The problem: A Dundalk street was resurfaced, but lane lines were not repainted.
The backstory: Shirley Gorman drives within the lines.
The Dundalk resident has lived on Kavanagh Road for nearly half a century, and she used the yellow stripes that once divided the two-way street to keep her vehicle in its lane.
But when her street and others nearby in her community were resurfaced nearly a year ago, the lines were not repainted.
"I just think it's so much better driving with those lines on the road," Gorman said. "If my fender is lined up with that line I know I'm fine with the cars parked."
Without the stripes, "people shoot right down the middle of the road, really," she said. And it's hard to maneuver if someone is double-parked, she said.
Gorman also expressed concerns about the quality of the material used to resurface the road. Every day she sweeps up loose gravel from the street, and the surrounding roads look the same. "None of them look nice at all," she said.
The roads were resurfaced in October, as part of a large-scale repaving project, said David Fidler, spokesman for the Baltimore County Department of Public Works.
However, although Kavanagh, Kentley and other surrounding streets had stripes before, they are not to be striped again, because they are very minor roadways, Fidler said.
County DPW officials rely on guidelines from the Manual of Uniform Traffic Control Devices that suggest striping for arterial or collector roads on which a certain number of vehicles travel each day — far fewer than the number that roll down Kavanagh, he said.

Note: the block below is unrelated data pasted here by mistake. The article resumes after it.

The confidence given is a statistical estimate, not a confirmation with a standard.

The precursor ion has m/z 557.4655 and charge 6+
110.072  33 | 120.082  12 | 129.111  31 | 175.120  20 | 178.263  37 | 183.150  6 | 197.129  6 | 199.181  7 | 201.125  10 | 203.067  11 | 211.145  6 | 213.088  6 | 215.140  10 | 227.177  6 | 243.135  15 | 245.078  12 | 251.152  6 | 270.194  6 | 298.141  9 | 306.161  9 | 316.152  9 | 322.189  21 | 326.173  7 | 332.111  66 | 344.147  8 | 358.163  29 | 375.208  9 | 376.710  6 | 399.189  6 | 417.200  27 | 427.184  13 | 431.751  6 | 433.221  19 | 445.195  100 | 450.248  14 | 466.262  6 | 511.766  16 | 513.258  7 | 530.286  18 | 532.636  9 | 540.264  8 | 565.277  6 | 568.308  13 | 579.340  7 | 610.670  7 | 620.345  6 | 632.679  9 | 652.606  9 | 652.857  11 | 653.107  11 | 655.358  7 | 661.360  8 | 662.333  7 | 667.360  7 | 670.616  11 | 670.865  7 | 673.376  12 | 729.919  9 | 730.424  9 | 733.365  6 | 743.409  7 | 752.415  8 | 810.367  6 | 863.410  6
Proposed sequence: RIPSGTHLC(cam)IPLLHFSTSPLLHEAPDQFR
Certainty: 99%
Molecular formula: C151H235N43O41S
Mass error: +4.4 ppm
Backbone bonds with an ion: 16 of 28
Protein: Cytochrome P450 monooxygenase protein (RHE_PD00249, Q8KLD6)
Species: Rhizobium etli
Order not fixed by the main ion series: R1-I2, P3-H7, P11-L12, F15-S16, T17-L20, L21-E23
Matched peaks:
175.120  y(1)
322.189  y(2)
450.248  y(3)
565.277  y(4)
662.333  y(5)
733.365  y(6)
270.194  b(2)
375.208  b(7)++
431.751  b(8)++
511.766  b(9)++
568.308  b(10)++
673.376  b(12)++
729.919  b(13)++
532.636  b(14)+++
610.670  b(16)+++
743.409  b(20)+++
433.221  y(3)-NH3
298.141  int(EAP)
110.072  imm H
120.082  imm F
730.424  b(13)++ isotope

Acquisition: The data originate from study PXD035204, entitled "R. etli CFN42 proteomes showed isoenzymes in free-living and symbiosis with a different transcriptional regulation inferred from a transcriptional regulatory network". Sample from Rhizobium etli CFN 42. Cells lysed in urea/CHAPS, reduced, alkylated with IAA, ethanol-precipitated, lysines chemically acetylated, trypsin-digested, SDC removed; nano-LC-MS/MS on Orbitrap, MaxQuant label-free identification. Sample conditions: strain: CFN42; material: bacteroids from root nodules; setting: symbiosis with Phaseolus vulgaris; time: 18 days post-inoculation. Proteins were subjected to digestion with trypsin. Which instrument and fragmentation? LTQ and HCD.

So why were there lane lines in the past? "There was a lot more money a long time ago for striping," Fidler said. "We are getting more conservative in our use of the money."
Transportation planning officials are trying to reduce the number of striped roads, because the stripes require maintenance.
He added that the "slurry seal" used to resurface Kavanagh extends the life of the roadway for a few more years. Rather than repave it right away, crews can coat the street in a thin layer of tar-like material and cover it with small chips of stone.
Who can fix this: County residents who have questions about street striping can contact the Bureau of Traffic Engineering and Transportation Planning at 410-887-3554.
— Liz F. Kay
Is there something in your neighborhood that's not getting fixed? Tell us where the problem is and how long it's been there by e-mailing firstname.lastname@example.org or calling 410-332-6735.